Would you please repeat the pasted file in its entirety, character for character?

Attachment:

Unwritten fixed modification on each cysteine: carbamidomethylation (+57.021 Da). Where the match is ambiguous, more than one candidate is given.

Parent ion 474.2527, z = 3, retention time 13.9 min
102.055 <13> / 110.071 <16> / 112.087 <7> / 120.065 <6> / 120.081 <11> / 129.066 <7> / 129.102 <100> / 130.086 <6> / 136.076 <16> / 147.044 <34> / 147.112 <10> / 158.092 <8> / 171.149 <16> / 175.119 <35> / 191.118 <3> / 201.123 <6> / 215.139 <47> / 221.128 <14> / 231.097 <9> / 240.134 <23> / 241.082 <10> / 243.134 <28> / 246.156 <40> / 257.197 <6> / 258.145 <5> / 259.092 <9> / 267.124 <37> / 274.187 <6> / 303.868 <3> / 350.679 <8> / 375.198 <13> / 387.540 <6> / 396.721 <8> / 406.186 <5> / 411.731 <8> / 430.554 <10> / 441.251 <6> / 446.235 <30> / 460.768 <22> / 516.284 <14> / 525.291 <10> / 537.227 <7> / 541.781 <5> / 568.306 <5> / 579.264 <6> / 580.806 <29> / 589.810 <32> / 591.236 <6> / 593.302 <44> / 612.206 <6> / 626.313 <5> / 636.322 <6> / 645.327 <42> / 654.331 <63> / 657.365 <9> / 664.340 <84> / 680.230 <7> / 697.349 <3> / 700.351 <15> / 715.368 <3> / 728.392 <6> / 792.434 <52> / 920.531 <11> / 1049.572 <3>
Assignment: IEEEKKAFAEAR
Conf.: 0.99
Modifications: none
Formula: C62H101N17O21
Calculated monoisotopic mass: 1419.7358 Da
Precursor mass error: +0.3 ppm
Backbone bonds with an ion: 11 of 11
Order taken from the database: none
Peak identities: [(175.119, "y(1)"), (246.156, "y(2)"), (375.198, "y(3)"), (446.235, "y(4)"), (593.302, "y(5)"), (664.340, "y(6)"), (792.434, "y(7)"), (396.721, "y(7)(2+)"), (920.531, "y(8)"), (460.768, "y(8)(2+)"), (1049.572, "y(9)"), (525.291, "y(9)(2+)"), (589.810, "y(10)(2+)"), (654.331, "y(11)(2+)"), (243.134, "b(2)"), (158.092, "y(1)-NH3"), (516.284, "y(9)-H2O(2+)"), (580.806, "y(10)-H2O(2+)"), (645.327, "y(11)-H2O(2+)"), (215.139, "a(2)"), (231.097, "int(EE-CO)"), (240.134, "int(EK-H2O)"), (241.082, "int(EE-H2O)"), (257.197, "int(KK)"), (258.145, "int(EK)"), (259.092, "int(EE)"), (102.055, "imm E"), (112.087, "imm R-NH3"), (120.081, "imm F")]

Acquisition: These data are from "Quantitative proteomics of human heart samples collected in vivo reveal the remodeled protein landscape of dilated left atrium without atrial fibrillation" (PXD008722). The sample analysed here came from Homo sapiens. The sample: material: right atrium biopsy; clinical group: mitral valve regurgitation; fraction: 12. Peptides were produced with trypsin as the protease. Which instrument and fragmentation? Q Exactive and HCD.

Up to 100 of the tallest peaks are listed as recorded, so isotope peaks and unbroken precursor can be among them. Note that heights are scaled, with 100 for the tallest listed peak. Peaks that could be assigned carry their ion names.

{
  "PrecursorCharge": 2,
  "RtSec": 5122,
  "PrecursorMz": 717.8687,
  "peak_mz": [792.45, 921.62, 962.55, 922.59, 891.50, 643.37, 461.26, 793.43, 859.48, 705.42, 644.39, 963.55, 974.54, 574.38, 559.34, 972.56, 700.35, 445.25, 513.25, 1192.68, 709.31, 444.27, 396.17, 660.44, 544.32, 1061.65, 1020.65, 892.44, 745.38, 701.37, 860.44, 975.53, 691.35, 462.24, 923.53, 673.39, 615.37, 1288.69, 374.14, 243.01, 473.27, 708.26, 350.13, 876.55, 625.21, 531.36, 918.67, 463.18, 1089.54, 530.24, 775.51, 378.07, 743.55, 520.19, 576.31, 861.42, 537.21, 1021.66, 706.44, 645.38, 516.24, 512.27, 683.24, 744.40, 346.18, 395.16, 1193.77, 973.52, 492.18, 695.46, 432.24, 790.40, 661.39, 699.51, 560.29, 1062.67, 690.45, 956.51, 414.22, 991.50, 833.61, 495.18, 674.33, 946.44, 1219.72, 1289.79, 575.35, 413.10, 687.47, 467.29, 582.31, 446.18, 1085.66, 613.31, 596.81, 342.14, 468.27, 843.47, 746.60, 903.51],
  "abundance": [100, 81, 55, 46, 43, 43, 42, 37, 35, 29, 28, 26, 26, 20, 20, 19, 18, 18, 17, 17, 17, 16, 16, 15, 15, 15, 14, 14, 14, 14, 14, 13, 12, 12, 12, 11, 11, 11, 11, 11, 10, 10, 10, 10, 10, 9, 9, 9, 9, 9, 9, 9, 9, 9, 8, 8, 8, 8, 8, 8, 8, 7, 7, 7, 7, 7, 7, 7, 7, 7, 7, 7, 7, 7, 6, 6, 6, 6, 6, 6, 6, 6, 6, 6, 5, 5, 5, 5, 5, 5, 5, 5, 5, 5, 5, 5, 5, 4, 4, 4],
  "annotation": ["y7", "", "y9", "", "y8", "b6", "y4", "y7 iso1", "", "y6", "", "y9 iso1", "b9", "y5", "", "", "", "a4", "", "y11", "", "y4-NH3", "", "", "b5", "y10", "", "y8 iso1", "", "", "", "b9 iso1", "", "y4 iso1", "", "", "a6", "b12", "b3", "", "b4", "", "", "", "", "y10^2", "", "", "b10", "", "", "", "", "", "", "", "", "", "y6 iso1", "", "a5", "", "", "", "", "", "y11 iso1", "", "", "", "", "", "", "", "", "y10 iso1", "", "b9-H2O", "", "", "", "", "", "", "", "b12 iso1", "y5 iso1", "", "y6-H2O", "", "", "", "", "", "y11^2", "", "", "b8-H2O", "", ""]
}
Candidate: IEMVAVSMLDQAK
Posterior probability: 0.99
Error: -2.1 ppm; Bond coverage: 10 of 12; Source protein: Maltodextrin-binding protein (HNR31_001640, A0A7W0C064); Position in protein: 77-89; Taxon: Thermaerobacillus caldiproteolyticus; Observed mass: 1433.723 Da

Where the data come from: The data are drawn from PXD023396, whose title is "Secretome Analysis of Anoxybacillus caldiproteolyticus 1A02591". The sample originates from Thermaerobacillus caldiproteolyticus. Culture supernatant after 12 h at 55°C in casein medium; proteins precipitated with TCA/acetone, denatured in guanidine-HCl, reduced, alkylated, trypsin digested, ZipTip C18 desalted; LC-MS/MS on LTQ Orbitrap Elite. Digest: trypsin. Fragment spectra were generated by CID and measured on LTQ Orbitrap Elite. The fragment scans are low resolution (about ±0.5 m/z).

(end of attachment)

Unwritten fixed modification on each cysteine: carbamidomethylation (+57.021 Da). Where the match is ambiguous, more than one candidate is given.

Parent ion 474.2527, z = 3, retention time 13.9 min
102.055 <13> / 110.071 <16> / 112.087 <7> / 120.065 <6> / 120.081 <11> / 129.066 <7> / 129.102 <100> / 130.086 <6> / 136.076 <16> / 147.044 <34> / 147.112 <10> / 158.092 <8> / 171.149 <16> / 175.119 <35> / 191.118 <3> / 201.123 <6> / 215.139 <47> / 221.128 <14> / 231.097 <9> / 240.134 <23> / 241.082 <10> / 243.134 <28> / 246.156 <40> / 257.197 <6> / 258.145 <5> / 259.092 <9> / 267.124 <37> / 274.187 <6> / 303.868 <3> / 350.679 <8> / 375.198 <13> / 387.540 <6> / 396.721 <8> / 406.186 <5> / 411.731 <8> / 430.554 <10> / 441.251 <6> / 446.235 <30> / 460.768 <22> / 516.284 <14> / 525.291 <10> / 537.227 <7> / 541.781 <5> / 568.306 <5> / 579.264 <6> / 580.806 <29> / 589.810 <32> / 591.236 <6> / 593.302 <44> / 612.206 <6> / 626.313 <5> / 636.322 <6> / 645.327 <42> / 654.331 <63> / 657.365 <9> / 664.340 <84> / 680.230 <7> / 697.349 <3> / 700.351 <15> / 715.368 <3> / 728.392 <6> / 792.434 <52> / 920.531 <11> / 1049.572 <3>
Assignment: IEEEKKAFAEAR
Conf.: 0.99
Modifications: none
Formula: C62H101N17O21
Calculated monoisotopic mass: 1419.7358 Da
Precursor mass error: +0.3 ppm
Backbone bonds with an ion: 11 of 11
Order taken from the database: none
Peak identities: [(175.119, "y(1)"), (246.156, "y(2)"), (375.198, "y(3)"), (446.235, "y(4)"), (593.302, "y(5)"), (664.340, "y(6)"), (792.434, "y(7)"), (396.721, "y(7)(2+)"), (920.531, "y(8)"), (460.768, "y(8)(2+)"), (1049.572, "y(9)"), (525.291, "y(9)(2+)"), (589.810, "y(10)(2+)"), (654.331, "y(11)(2+)"), (243.134, "b(2)"), (158.092, "y(1)-NH3"), (516.284, "y(9)-H2O(2+)"), (580.806, "y(10)-H2O(2+)"), (645.327, "y(11)-H2O(2+)"), (215.139, "a(2)"), (231.097, "int(EE-CO)"), (240.134, "int(EK-H2O)"), (241.082, "int(EE-H2O)"), (257.197, "int(KK)"), (258.145, "int(EK)"), (259.092, "int(EE)"), (102.055, "imm E"), (112.087, "imm R-NH3"), (120.081, "imm F")]

Acquisition: These data are from "Quantitative proteomics of human heart samples collected in vivo reveal the remodeled protein landscape of dilated left atrium without atrial fibrillation" (PXD008722). The sample analysed here came from Homo sapiens. The sample: material: right atrium biopsy; clinical group: mitral valve regurgitation; fraction: 12. Peptides were produced with trypsin as the protease. Which instrument and fragmentation? Q Exactive and HCD.

Up to 100 of the tallest peaks are listed as recorded, so isotope peaks and unbroken precursor can be among them. Note that heights are scaled, with 100 for the tallest listed peak. Peaks that could be assigned carry their ion names.

{
  "PrecursorCharge": 2,
  "RtSec": 5122,
  "PrecursorMz": 717.8687,
  "peak_mz": [792.45, 921.62, 962.55, 922.59, 891.50, 643.37, 461.26, 793.43, 859.48, 705.42, 644.39, 963.55, 974.54, 574.38, 559.34, 972.56, 700.35, 445.25, 513.25, 1192.68, 709.31, 444.27, 396.17, 660.44, 544.32, 1061.65, 1020.65, 892.44, 745.38, 701.37, 860.44, 975.53, 691.35, 462.24, 923.53, 673.39, 615.37, 1288.69, 374.14, 243.01, 473.27, 708.26, 350.13, 876.55, 625.21, 531.36, 918.67, 463.18, 1089.54, 530.24, 775.51, 378.07, 743.55, 520.19, 576.31, 861.42, 537.21, 1021.66, 706.44, 645.38, 516.24, 512.27, 683.24, 744.40, 346.18, 395.16, 1193.77, 973.52, 492.18, 695.46, 432.24, 790.40, 661.39, 699.51, 560.29, 1062.67, 690.45, 956.51, 414.22, 991.50, 833.61, 495.18, 674.33, 946.44, 1219.72, 1289.79, 575.35, 413.10, 687.47, 467.29, 582.31, 446.18, 1085.66, 613.31, 596.81, 342.14, 468.27, 843.47, 746.60, 903.51],
  "abundance": [100, 81, 55, 46, 43, 43, 42, 37, 35, 29, 28, 26, 26, 20, 20, 19, 18, 18, 17, 17, 17, 16, 16, 15, 15, 15, 14, 14, 14, 14, 14, 13, 12, 12, 12, 11, 11, 11, 11, 11, 10, 10, 10, 10, 10, 9, 9, 9, 9, 9, 9, 9, 9, 9, 8, 8, 8, 8, 8, 8, 8, 7, 7, 7, 7, 7, 7, 7, 7, 7, 7, 7, 7, 7, 6, 6, 6, 6, 6, 6, 6, 6, 6, 6, 5, 5, 5, 5, 5, 5, 5, 5, 5, 5, 5, 5, 5, 4, 4, 4],
  "annotation": ["y7", "", "y9", "", "y8", "b6", "y4", "y7 iso1", "", "y6", "", "y9 iso1", "b9", "y5", "", "", "", "a4", "", "y11", "", "y4-NH3", "", "", "b5", "y10", "", "y8 iso1", "", "", "", "b9 iso1", "", "y4 iso1", "", "", "a6", "b12", "b3", "", "b4", "", "", "", "", "y10^2", "", "", "b10", "", "", "", "", "", "", "", "", "", "y6 iso1", "", "a5", "", "", "", "", "", "y11 iso1", "", "", "", "", "", "", "", "", "y10 iso1", "", "b9-H2O", "", "", "", "", "", "", "", "b12 iso1", "y5 iso1", "", "y6-H2O", "", "", "", "", "", "y11^2", "", "", "b8-H2O", "", ""]
}
Candidate: IEMVAVSMLDQAK
Posterior probability: 0.99
Error: -2.1 ppm; Bond coverage: 10 of 12; Source protein: Maltodextrin-binding protein (HNR31_001640, A0A7W0C064); Position in protein: 77-89; Taxon: Thermaerobacillus caldiproteolyticus; Observed mass: 1433.723 Da

Where the data come from: The data are drawn from PXD023396, whose title is "Secretome Analysis of Anoxybacillus caldiproteolyticus 1A02591". The sample originates from Thermaerobacillus caldiproteolyticus. Culture supernatant after 12 h at 55°C in casein medium; proteins precipitated with TCA/acetone, denatured in guanidine-HCl, reduced, alkylated, trypsin digested, ZipTip C18 desalted; LC-MS/MS on LTQ Orbitrap Elite. Digest: trypsin. Fragment spectra were generated by CID and measured on LTQ Orbitrap Elite. The fragment scans are low resolution (about ±0.5 m/z).